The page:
Antalya Guide

Antalya, Turkey

Formerly known in history as Pamphylia, modern Antalya is now a treasure chest of historical ruins, sandy beaches, and attractive landscapes. Add these to the variety of amenities such as international marinas, European designed golf courses, large shopping malls, impressive transport networks and it is easy to see how this cosmopolitan location has formed the miraculous ability to suit everyone.

History of Antalya

Founded in 158 BC by the king of Pergamon, the Antalya region fell under Roman rule in 133 BC, therefore joining the Greco-Roman period to enjoy much wealth and success. The profitability and peaceful times continued until the Arab invasions in the 7th century.

Although the battles were fierce, the Byzantine Empire maintained control until 1206 when the Seljuk Turks invaded and seized their land. Their reign was short though, because by 1390, the Ottomans arrived and they ruled until their empire crumbled at the beginning of the 19th century.

The Ottomans were on the losing side at the end of World War 1 and the Allied forces, carved up their territory between them, resulting in the Italians assuming command of the region. After the Turkish War of Independence, control returned to Turkey and despite many years of uncertainty, Antalya grew to become the second most important destination in the country for tourism.

Antalya Today

First-time visitors instantly notice the lustrous views of the domineering Taurus Mountains, fronted by the crystal blue sea. Coupled with the Mediterranean climate and an average of 300 days of sunshine a year, this environment provokes a relaxed and laid-back lifestyle in the coastal areas.

Antalya has a prominent position on the all-encompassing Turkish Riviera; therefore, marinas and yachting are a profitable source of income for local companies. It also holds the crown as the starting location for the official Lycian Way trekking route.

The government approved trek covers 516 kilometres along the Mediterranean coast and showcases major historical ruins including that of Aspendos, which has one of the best-preserved Roman theatres in the world. Antalya is also the starting point for Saint Paul’s trail, a marked long distance walking route following the footsteps of the 1st century missionary.

Regions of Antalya

Antalya City Centre is the most populated seaside location in Turkey, with more than a million people residing within its boundaries. All modern facilities exist including large shopping malls and a transport network that extends to the rest of the region and other locations within Turkey. Regarding tourism, the most popular place is the old town known as Kaleici, which boasts of the marvellously intact ruins of Hadrian’s gate and the rustic and appealing harbour area. To the Northeast of Antalya is the lofty resort of Saklikent that is popular for skiing from January to March.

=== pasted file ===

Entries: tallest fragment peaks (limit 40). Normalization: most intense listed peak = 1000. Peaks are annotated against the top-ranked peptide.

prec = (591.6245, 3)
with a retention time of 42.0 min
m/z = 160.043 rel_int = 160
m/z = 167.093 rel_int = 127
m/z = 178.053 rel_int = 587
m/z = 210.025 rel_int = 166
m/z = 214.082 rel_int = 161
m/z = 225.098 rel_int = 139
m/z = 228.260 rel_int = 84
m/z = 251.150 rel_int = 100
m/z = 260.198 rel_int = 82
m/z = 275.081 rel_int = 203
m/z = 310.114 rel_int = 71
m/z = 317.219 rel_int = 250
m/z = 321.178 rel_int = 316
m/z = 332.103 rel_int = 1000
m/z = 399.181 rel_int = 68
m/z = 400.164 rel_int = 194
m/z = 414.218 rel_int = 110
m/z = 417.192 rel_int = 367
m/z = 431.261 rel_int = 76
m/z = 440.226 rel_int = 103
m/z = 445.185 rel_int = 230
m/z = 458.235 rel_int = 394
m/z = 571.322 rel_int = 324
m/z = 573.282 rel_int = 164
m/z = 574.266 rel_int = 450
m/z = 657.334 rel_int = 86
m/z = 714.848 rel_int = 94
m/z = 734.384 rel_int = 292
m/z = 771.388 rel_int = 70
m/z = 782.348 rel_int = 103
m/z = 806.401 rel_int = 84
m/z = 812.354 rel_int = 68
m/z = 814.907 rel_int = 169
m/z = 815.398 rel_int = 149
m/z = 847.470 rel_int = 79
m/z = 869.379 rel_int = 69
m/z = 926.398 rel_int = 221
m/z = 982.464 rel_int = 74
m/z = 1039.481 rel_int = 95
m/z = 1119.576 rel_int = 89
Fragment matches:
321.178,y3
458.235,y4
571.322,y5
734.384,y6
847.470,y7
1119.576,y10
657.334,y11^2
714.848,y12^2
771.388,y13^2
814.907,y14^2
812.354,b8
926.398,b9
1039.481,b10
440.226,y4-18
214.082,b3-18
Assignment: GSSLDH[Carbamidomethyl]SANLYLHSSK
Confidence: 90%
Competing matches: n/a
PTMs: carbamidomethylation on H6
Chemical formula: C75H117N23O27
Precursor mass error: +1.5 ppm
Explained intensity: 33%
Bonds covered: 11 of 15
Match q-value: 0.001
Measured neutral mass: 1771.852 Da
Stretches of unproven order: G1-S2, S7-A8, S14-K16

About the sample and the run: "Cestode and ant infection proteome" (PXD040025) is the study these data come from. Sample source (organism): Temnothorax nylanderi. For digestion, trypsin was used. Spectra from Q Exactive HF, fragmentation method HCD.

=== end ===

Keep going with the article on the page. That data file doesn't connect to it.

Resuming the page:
In previous years, tourists have turned away from Gazipasa, to the East of Antalya, but efforts have been made lately, to increase foreign visitors to the region. A new airport was built but with limited incoming international flights and this has hampered the campaign, which is a shame because this stretch of coastline has spectacular scenery and maintains its traditional Turkish roots.

Alanya is probably the second strongest area in Antalya because of its population size and diversity of amenities and attractions. The Mahmutlar area is especially popular with expats who purchased property in the region.

Manavgat is a strong farming community taking advantage of the fertile plains in the area. It also receives many daily visitors who flock to see the unremarkable but pretty and fast flowing Manavgat waterfalls.

Kemer is a man-made resort that has expanded to accommodate mainly all-inclusive hotels. In the height of summer, it is popular with all nationalities but especially domestic Turks. The biggest attraction in this region is the cable car ride up Mount Tahtali.

Finike is a non-touristic town, more known for its local fruit and veg market and sometimes used as a stopping point on gulet cruises sailing the Turkish Riviera.

Kas is an attractive seaside resort that still maintains its typical Mediterranean fishing village vibes. Although it has a distinctive lack of in-town beaches, scuba diving, and paragliding are popular pastimes for locals and visitors.

Side is a small coastal resort, well known for the historical ruins existing within the modern day urban development. Often referred to as a living open-air museum, it is blessed with a charming seafront promenade and the small but impressive landmark of Apollo Temple.

Belek is just a short distance from Antalya airport. In previous years, it was labelled as a rustic resort with basic facilities, therefore most hotels in the area operated on an all-inclusive basis. These days, it has become a golfing mecca, with numerous award-winning golf courses and the real estate market is awash with luxury golfing properties and villas.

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